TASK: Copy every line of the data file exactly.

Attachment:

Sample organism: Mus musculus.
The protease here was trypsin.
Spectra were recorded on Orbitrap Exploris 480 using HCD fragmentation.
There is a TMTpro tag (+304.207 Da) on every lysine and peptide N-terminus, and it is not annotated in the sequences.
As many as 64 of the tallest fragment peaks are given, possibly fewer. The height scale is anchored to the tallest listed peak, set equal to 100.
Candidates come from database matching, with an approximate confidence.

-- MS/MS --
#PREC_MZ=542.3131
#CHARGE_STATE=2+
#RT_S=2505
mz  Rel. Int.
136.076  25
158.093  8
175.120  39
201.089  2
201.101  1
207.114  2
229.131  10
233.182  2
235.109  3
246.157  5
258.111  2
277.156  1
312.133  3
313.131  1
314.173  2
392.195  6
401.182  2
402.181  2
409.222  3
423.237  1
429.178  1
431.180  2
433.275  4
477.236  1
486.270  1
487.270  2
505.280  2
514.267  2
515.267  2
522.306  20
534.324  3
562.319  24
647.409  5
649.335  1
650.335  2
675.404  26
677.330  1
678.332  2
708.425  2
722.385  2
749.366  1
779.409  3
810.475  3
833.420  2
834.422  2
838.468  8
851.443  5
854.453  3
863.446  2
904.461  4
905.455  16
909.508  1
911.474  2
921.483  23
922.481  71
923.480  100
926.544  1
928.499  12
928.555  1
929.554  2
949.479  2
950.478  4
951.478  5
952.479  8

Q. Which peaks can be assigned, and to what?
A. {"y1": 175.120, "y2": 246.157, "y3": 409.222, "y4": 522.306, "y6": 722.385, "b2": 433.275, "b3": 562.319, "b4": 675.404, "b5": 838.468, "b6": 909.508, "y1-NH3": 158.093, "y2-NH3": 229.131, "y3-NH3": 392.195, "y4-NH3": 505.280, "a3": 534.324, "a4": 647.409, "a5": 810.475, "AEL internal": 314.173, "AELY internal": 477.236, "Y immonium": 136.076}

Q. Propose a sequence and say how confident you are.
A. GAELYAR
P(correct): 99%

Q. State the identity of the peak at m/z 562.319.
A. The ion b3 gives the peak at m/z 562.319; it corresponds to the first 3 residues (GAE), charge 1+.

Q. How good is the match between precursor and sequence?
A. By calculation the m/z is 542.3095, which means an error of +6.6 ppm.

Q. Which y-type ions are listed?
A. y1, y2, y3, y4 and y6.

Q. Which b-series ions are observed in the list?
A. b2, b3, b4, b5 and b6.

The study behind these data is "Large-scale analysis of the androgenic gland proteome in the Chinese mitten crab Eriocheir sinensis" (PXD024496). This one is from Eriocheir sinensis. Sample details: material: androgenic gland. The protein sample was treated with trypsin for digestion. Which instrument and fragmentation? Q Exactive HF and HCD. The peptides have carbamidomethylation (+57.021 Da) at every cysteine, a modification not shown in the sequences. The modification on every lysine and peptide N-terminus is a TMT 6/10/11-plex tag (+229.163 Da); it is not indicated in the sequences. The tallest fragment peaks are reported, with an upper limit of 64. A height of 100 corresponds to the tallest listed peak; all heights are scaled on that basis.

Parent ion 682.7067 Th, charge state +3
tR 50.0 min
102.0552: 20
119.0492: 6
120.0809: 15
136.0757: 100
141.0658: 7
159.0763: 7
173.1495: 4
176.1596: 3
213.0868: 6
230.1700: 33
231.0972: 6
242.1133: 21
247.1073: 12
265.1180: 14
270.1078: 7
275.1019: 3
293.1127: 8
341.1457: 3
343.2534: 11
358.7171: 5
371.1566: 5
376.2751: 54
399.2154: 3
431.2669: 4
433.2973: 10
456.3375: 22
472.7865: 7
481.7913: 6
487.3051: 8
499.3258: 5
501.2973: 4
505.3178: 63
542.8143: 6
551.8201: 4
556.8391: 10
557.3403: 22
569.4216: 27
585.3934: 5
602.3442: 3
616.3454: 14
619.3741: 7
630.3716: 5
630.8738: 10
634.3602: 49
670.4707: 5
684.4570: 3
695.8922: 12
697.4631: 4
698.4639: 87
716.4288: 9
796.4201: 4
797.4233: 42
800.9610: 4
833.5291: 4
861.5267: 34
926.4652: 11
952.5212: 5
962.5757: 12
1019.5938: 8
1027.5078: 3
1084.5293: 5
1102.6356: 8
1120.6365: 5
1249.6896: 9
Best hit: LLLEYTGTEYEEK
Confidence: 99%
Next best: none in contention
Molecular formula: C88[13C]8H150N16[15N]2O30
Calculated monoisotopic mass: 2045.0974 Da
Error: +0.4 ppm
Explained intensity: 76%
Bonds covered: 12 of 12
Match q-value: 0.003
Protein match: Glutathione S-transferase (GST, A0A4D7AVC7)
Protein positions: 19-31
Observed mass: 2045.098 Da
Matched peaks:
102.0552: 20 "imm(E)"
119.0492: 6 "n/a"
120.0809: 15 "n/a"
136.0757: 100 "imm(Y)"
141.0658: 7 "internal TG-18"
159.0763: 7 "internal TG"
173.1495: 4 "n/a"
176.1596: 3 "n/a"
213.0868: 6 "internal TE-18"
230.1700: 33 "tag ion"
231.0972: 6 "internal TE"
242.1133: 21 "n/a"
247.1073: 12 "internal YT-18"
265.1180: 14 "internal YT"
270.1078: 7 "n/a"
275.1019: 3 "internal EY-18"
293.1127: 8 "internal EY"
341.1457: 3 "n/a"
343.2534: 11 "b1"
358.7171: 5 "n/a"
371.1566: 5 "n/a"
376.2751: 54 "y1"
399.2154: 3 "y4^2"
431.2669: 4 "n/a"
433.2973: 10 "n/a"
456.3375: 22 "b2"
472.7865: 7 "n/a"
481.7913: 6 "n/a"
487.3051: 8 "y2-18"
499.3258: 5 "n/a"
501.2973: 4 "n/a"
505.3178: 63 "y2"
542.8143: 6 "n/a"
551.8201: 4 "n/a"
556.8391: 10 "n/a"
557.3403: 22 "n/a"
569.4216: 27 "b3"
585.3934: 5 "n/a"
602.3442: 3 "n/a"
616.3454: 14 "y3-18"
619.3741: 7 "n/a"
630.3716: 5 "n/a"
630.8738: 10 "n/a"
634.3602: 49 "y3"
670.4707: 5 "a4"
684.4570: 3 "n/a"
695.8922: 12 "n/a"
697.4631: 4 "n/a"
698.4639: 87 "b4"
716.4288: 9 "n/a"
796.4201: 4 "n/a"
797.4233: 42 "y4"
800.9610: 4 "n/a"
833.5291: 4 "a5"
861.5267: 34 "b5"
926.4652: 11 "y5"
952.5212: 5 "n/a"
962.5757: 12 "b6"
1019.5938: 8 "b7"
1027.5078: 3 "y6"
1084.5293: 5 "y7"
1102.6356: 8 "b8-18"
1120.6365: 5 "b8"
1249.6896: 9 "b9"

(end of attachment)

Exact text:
Sample organism: Mus musculus.
The protease here was trypsin.
Spectra were recorded on Orbitrap Exploris 480 using HCD fragmentation.
There is a TMTpro tag (+304.207 Da) on every lysine and peptide N-terminus, and it is not annotated in the sequences.
As many as 64 of the tallest fragment peaks are given, possibly fewer. The height scale is anchored to the tallest listed peak, set equal to 100.
Candidates come from database matching, with an approximate confidence.

-- MS/MS --
#PREC_MZ=542.3131
#CHARGE_STATE=2+
#RT_S=2505
mz  Rel. Int.
136.076  25
158.093  8
175.120  39
201.089  2
201.101  1
207.114  2
229.131  10
233.182  2
235.109  3
246.157  5
258.111  2
277.156  1
312.133  3
313.131  1
314.173  2
392.195  6
401.182  2
402.181  2
409.222  3
423.237  1
429.178  1
431.180  2
433.275  4
477.236  1
486.270  1
487.270  2
505.280  2
514.267  2
515.267  2
522.306  20
534.324  3
562.319  24
647.409  5
649.335  1
650.335  2
675.404  26
677.330  1
678.332  2
708.425  2
722.385  2
749.366  1
779.409  3
810.475  3
833.420  2
834.422  2
838.468  8
851.443  5
854.453  3
863.446  2
904.461  4
905.455  16
909.508  1
911.474  2
921.483  23
922.481  71
923.480  100
926.544  1
928.499  12
928.555  1
929.554  2
949.479  2
950.478  4
951.478  5
952.479  8

Q. Which peaks can be assigned, and to what?
A. {"y1": 175.120, "y2": 246.157, "y3": 409.222, "y4": 522.306, "y6": 722.385, "b2": 433.275, "b3": 562.319, "b4": 675.404, "b5": 838.468, "b6": 909.508, "y1-NH3": 158.093, "y2-NH3": 229.131, "y3-NH3": 392.195, "y4-NH3": 505.280, "a3": 534.324, "a4": 647.409, "a5": 810.475, "AEL internal": 314.173, "AELY internal": 477.236, "Y immonium": 136.076}

Q. Propose a sequence and say how confident you are.
A. GAELYAR
P(correct): 99%

Q. State the identity of the peak at m/z 562.319.
A. The ion b3 gives the peak at m/z 562.319; it corresponds to the first 3 residues (GAE), charge 1+.

Q. How good is the match between precursor and sequence?
A. By calculation the m/z is 542.3095, which means an error of +6.6 ppm.

Q. Which y-type ions are listed?
A. y1, y2, y3, y4 and y6.

Q. Which b-series ions are observed in the list?
A. b2, b3, b4, b5 and b6.

The study behind these data is "Large-scale analysis of the androgenic gland proteome in the Chinese mitten crab Eriocheir sinensis" (PXD024496). This one is from Eriocheir sinensis. Sample details: material: androgenic gland. The protein sample was treated with trypsin for digestion. Which instrument and fragmentation? Q Exactive HF and HCD. The peptides have carbamidomethylation (+57.021 Da) at every cysteine, a modification not shown in the sequences. The modification on every lysine and peptide N-terminus is a TMT 6/10/11-plex tag (+229.163 Da); it is not indicated in the sequences. The tallest fragment peaks are reported, with an upper limit of 64. A height of 100 corresponds to the tallest listed peak; all heights are scaled on that basis.

Parent ion 682.7067 Th, charge state +3
tR 50.0 min
102.0552: 20
119.0492: 6
120.0809: 15
136.0757: 100
141.0658: 7
159.0763: 7
173.1495: 4
176.1596: 3
213.0868: 6
230.1700: 33
231.0972: 6
242.1133: 21
247.1073: 12
265.1180: 14
270.1078: 7
275.1019: 3
293.1127: 8
341.1457: 3
343.2534: 11
358.7171: 5
371.1566: 5
376.2751: 54
399.2154: 3
431.2669: 4
433.2973: 10
456.3375: 22
472.7865: 7
481.7913: 6
487.3051: 8
499.3258: 5
501.2973: 4
505.3178: 63
542.8143: 6
551.8201: 4
556.8391: 10
557.3403: 22
569.4216: 27
585.3934: 5
602.3442: 3
616.3454: 14
619.3741: 7
630.3716: 5
630.8738: 10
634.3602: 49
670.4707: 5
684.4570: 3
695.8922: 12
697.4631: 4
698.4639: 87
716.4288: 9
796.4201: 4
797.4233: 42
800.9610: 4
833.5291: 4
861.5267: 34
926.4652: 11
952.5212: 5
962.5757: 12
1019.5938: 8
1027.5078: 3
1084.5293: 5
1102.6356: 8
1120.6365: 5
1249.6896: 9
Best hit: LLLEYTGTEYEEK
Confidence: 99%
Next best: none in contention
Molecular formula: C88[13C]8H150N16[15N]2O30
Calculated monoisotopic mass: 2045.0974 Da
Error: +0.4 ppm
Explained intensity: 76%
Bonds covered: 12 of 12
Match q-value: 0.003
Protein match: Glutathione S-transferase (GST, A0A4D7AVC7)
Protein positions: 19-31
Observed mass: 2045.098 Da
Matched peaks:
102.0552: 20 "imm(E)"
119.0492: 6 "n/a"
120.0809: 15 "n/a"
136.0757: 100 "imm(Y)"
141.0658: 7 "internal TG-18"
159.0763: 7 "internal TG"
173.1495: 4 "n/a"
176.1596: 3 "n/a"
213.0868: 6 "internal TE-18"
230.1700: 33 "tag ion"
231.0972: 6 "internal TE"
242.1133: 21 "n/a"
247.1073: 12 "internal YT-18"
265.1180: 14 "internal YT"
270.1078: 7 "n/a"
275.1019: 3 "internal EY-18"
293.1127: 8 "internal EY"
341.1457: 3 "n/a"
343.2534: 11 "b1"
358.7171: 5 "n/a"
371.1566: 5 "n/a"
376.2751: 54 "y1"
399.2154: 3 "y4^2"
431.2669: 4 "n/a"
433.2973: 10 "n/a"
456.3375: 22 "b2"
472.7865: 7 "n/a"
481.7913: 6 "n/a"
487.3051: 8 "y2-18"
499.3258: 5 "n/a"
501.2973: 4 "n/a"
505.3178: 63 "y2"
542.8143: 6 "n/a"
551.8201: 4 "n/a"
556.8391: 10 "n/a"
557.3403: 22 "n/a"
569.4216: 27 "b3"
585.3934: 5 "n/a"
602.3442: 3 "n/a"
616.3454: 14 "y3-18"
619.3741: 7 "n/a"
630.3716: 5 "n/a"
630.8738: 10 "n/a"
634.3602: 49 "y3"
670.4707: 5 "a4"
684.4570: 3 "n/a"
695.8922: 12 "n/a"
697.4631: 4 "n/a"
698.4639: 87 "b4"
716.4288: 9 "n/a"
796.4201: 4 "n/a"
797.4233: 42 "y4"
800.9610: 4 "n/a"
833.5291: 4 "a5"
861.5267: 34 "b5"
926.4652: 11 "y5"
952.5212: 5 "n/a"
962.5757: 12 "b6"
1019.5938: 8 "b7"
1027.5078: 3 "y6"
1084.5293: 5 "y7"
1102.6356: 8 "b8-18"
1120.6365: 5 "b8"
1249.6896: 9 "b9"